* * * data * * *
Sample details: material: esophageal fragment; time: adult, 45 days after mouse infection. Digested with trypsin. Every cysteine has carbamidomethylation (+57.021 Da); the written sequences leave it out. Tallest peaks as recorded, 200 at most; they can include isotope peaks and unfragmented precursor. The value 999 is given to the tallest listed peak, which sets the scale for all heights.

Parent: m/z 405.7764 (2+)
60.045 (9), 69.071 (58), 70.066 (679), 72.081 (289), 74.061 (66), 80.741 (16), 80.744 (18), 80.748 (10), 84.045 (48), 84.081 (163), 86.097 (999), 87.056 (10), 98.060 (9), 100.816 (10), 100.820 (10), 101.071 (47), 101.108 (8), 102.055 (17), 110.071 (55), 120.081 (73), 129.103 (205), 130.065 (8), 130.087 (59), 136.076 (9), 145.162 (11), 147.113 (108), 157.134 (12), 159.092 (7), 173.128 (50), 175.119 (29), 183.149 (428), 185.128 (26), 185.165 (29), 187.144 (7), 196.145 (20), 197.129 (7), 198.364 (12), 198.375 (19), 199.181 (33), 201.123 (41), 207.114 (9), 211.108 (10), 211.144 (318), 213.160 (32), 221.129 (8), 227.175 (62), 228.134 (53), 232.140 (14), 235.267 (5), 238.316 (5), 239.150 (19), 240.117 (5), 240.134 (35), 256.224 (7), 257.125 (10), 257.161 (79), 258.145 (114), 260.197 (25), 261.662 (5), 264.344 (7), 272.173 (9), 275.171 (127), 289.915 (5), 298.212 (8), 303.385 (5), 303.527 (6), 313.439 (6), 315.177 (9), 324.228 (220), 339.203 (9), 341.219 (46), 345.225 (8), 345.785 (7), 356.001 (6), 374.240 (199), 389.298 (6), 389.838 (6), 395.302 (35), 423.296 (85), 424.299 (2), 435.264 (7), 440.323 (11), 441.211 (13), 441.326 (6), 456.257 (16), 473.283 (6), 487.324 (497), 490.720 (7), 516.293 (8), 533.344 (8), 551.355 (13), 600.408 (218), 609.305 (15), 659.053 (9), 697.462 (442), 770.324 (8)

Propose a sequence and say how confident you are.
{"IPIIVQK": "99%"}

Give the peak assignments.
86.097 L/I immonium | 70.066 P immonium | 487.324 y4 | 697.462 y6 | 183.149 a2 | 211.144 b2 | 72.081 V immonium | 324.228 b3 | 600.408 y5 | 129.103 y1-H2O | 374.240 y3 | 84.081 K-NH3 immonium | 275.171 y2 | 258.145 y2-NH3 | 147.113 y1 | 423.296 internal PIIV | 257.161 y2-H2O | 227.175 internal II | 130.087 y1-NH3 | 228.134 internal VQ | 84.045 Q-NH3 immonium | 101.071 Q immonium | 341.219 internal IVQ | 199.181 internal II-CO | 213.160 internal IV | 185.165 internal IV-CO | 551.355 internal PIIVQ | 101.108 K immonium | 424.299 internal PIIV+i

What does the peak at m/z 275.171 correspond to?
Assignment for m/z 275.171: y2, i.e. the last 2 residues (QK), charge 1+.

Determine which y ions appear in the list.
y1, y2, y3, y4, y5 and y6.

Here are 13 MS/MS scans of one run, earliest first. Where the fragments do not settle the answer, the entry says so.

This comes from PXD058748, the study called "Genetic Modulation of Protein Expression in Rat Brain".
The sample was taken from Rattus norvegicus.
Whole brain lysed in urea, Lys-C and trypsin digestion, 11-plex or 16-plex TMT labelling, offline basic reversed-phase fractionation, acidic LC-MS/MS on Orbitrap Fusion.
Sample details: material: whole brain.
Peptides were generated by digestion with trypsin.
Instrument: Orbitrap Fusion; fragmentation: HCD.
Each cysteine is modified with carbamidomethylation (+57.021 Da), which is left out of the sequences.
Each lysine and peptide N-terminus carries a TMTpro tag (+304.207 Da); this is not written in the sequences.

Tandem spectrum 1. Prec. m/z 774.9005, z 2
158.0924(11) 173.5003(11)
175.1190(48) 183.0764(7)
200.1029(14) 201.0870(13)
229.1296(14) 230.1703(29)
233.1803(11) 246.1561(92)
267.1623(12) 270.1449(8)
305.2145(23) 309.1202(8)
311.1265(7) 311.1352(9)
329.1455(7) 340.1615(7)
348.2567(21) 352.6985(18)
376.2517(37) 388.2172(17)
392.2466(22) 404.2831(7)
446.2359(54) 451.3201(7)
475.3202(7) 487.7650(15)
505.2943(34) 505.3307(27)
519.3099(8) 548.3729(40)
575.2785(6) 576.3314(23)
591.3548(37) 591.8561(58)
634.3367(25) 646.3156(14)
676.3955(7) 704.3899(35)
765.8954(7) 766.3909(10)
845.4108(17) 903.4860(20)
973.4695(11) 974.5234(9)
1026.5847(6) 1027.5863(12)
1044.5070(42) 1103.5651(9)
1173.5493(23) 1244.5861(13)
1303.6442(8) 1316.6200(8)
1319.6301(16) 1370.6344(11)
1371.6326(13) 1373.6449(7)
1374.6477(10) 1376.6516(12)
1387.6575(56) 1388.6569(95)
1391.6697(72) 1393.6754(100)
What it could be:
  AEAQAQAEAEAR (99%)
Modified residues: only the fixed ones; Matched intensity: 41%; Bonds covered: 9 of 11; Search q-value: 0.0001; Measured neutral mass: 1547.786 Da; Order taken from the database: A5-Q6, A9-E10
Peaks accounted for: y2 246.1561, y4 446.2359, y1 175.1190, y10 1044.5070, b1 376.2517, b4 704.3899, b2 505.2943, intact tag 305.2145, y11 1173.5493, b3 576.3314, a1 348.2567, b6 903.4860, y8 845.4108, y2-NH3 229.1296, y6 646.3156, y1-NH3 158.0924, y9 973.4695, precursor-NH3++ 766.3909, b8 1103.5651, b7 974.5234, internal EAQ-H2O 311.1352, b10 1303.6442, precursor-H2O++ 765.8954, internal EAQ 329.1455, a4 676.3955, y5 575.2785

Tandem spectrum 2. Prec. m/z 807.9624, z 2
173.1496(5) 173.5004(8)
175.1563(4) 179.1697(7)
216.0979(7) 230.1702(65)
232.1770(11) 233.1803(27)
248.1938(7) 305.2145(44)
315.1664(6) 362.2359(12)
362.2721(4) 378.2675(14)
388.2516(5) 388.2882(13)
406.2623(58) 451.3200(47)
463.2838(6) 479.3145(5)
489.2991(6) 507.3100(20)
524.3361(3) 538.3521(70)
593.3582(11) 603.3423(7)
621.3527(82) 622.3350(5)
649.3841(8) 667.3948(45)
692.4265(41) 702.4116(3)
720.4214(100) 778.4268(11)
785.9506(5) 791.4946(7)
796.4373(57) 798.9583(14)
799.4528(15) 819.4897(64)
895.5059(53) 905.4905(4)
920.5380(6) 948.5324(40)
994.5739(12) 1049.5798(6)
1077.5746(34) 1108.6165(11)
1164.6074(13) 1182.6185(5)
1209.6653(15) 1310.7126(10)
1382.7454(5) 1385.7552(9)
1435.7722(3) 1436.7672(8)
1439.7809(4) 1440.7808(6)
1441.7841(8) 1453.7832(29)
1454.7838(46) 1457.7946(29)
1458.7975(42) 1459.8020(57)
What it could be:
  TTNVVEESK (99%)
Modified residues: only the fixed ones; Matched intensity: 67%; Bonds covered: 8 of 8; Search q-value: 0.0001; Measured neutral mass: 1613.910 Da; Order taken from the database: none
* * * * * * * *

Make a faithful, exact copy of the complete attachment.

Sample details: material: esophageal fragment; time: adult, 45 days after mouse infection. Digested with trypsin. Every cysteine has carbamidomethylation (+57.021 Da); the written sequences leave it out. Tallest peaks as recorded, 200 at most; they can include isotope peaks and unfragmented precursor. The value 999 is given to the tallest listed peak, which sets the scale for all heights.

Parent: m/z 405.7764 (2+)
60.045 (9), 69.071 (58), 70.066 (679), 72.081 (289), 74.061 (66), 80.741 (16), 80.744 (18), 80.748 (10), 84.045 (48), 84.081 (163), 86.097 (999), 87.056 (10), 98.060 (9), 100.816 (10), 100.820 (10), 101.071 (47), 101.108 (8), 102.055 (17), 110.071 (55), 120.081 (73), 129.103 (205), 130.065 (8), 130.087 (59), 136.076 (9), 145.162 (11), 147.113 (108), 157.134 (12), 159.092 (7), 173.128 (50), 175.119 (29), 183.149 (428), 185.128 (26), 185.165 (29), 187.144 (7), 196.145 (20), 197.129 (7), 198.364 (12), 198.375 (19), 199.181 (33), 201.123 (41), 207.114 (9), 211.108 (10), 211.144 (318), 213.160 (32), 221.129 (8), 227.175 (62), 228.134 (53), 232.140 (14), 235.267 (5), 238.316 (5), 239.150 (19), 240.117 (5), 240.134 (35), 256.224 (7), 257.125 (10), 257.161 (79), 258.145 (114), 260.197 (25), 261.662 (5), 264.344 (7), 272.173 (9), 275.171 (127), 289.915 (5), 298.212 (8), 303.385 (5), 303.527 (6), 313.439 (6), 315.177 (9), 324.228 (220), 339.203 (9), 341.219 (46), 345.225 (8), 345.785 (7), 356.001 (6), 374.240 (199), 389.298 (6), 389.838 (6), 395.302 (35), 423.296 (85), 424.299 (2), 435.264 (7), 440.323 (11), 441.211 (13), 441.326 (6), 456.257 (16), 473.283 (6), 487.324 (497), 490.720 (7), 516.293 (8), 533.344 (8), 551.355 (13), 600.408 (218), 609.305 (15), 659.053 (9), 697.462 (442), 770.324 (8)

Propose a sequence and say how confident you are.
{"IPIIVQK": "99%"}

Give the peak assignments.
86.097 L/I immonium | 70.066 P immonium | 487.324 y4 | 697.462 y6 | 183.149 a2 | 211.144 b2 | 72.081 V immonium | 324.228 b3 | 600.408 y5 | 129.103 y1-H2O | 374.240 y3 | 84.081 K-NH3 immonium | 275.171 y2 | 258.145 y2-NH3 | 147.113 y1 | 423.296 internal PIIV | 257.161 y2-H2O | 227.175 internal II | 130.087 y1-NH3 | 228.134 internal VQ | 84.045 Q-NH3 immonium | 101.071 Q immonium | 341.219 internal IVQ | 199.181 internal II-CO | 213.160 internal IV | 185.165 internal IV-CO | 551.355 internal PIIVQ | 101.108 K immonium | 424.299 internal PIIV+i

What does the peak at m/z 275.171 correspond to?
Assignment for m/z 275.171: y2, i.e. the last 2 residues (QK), charge 1+.

Determine which y ions appear in the list.
y1, y2, y3, y4, y5 and y6.

Here are 13 MS/MS scans of one run, earliest first. Where the fragments do not settle the answer, the entry says so.

This comes from PXD058748, the study called "Genetic Modulation of Protein Expression in Rat Brain".
The sample was taken from Rattus norvegicus.
Whole brain lysed in urea, Lys-C and trypsin digestion, 11-plex or 16-plex TMT labelling, offline basic reversed-phase fractionation, acidic LC-MS/MS on Orbitrap Fusion.
Sample details: material: whole brain.
Peptides were generated by digestion with trypsin.
Instrument: Orbitrap Fusion; fragmentation: HCD.
Each cysteine is modified with carbamidomethylation (+57.021 Da), which is left out of the sequences.
Each lysine and peptide N-terminus carries a TMTpro tag (+304.207 Da); this is not written in the sequences.

Tandem spectrum 1. Prec. m/z 774.9005, z 2
158.0924(11) 173.5003(11)
175.1190(48) 183.0764(7)
200.1029(14) 201.0870(13)
229.1296(14) 230.1703(29)
233.1803(11) 246.1561(92)
267.1623(12) 270.1449(8)
305.2145(23) 309.1202(8)
311.1265(7) 311.1352(9)
329.1455(7) 340.1615(7)
348.2567(21) 352.6985(18)
376.2517(37) 388.2172(17)
392.2466(22) 404.2831(7)
446.2359(54) 451.3201(7)
475.3202(7) 487.7650(15)
505.2943(34) 505.3307(27)
519.3099(8) 548.3729(40)
575.2785(6) 576.3314(23)
591.3548(37) 591.8561(58)
634.3367(25) 646.3156(14)
676.3955(7) 704.3899(35)
765.8954(7) 766.3909(10)
845.4108(17) 903.4860(20)
973.4695(11) 974.5234(9)
1026.5847(6) 1027.5863(12)
1044.5070(42) 1103.5651(9)
1173.5493(23) 1244.5861(13)
1303.6442(8) 1316.6200(8)
1319.6301(16) 1370.6344(11)
1371.6326(13) 1373.6449(7)
1374.6477(10) 1376.6516(12)
1387.6575(56) 1388.6569(95)
1391.6697(72) 1393.6754(100)
What it could be:
  AEAQAQAEAEAR (99%)
Modified residues: only the fixed ones; Matched intensity: 41%; Bonds covered: 9 of 11; Search q-value: 0.0001; Measured neutral mass: 1547.786 Da; Order taken from the database: A5-Q6, A9-E10
Peaks accounted for: y2 246.1561, y4 446.2359, y1 175.1190, y10 1044.5070, b1 376.2517, b4 704.3899, b2 505.2943, intact tag 305.2145, y11 1173.5493, b3 576.3314, a1 348.2567, b6 903.4860, y8 845.4108, y2-NH3 229.1296, y6 646.3156, y1-NH3 158.0924, y9 973.4695, precursor-NH3++ 766.3909, b8 1103.5651, b7 974.5234, internal EAQ-H2O 311.1352, b10 1303.6442, precursor-H2O++ 765.8954, internal EAQ 329.1455, a4 676.3955, y5 575.2785

Tandem spectrum 2. Prec. m/z 807.9624, z 2
173.1496(5) 173.5004(8)
175.1563(4) 179.1697(7)
216.0979(7) 230.1702(65)
232.1770(11) 233.1803(27)
248.1938(7) 305.2145(44)
315.1664(6) 362.2359(12)
362.2721(4) 378.2675(14)
388.2516(5) 388.2882(13)
406.2623(58) 451.3200(47)
463.2838(6) 479.3145(5)
489.2991(6) 507.3100(20)
524.3361(3) 538.3521(70)
593.3582(11) 603.3423(7)
621.3527(82) 622.3350(5)
649.3841(8) 667.3948(45)
692.4265(41) 702.4116(3)
720.4214(100) 778.4268(11)
785.9506(5) 791.4946(7)
796.4373(57) 798.9583(14)
799.4528(15) 819.4897(64)
895.5059(53) 905.4905(4)
920.5380(6) 948.5324(40)
994.5739(12) 1049.5798(6)
1077.5746(34) 1108.6165(11)
1164.6074(13) 1182.6185(5)
1209.6653(15) 1310.7126(10)
1382.7454(5) 1385.7552(9)
1435.7722(3) 1436.7672(8)
1439.7809(4) 1440.7808(6)
1441.7841(8) 1453.7832(29)
1454.7838(46) 1457.7946(29)
1458.7975(42) 1459.8020(57)
What it could be:
  TTNVVEESK (99%)
Modified residues: only the fixed ones; Matched intensity: 67%; Bonds covered: 8 of 8; Search q-value: 0.0001; Measured neutral mass: 1613.910 Da; Order taken from the database: none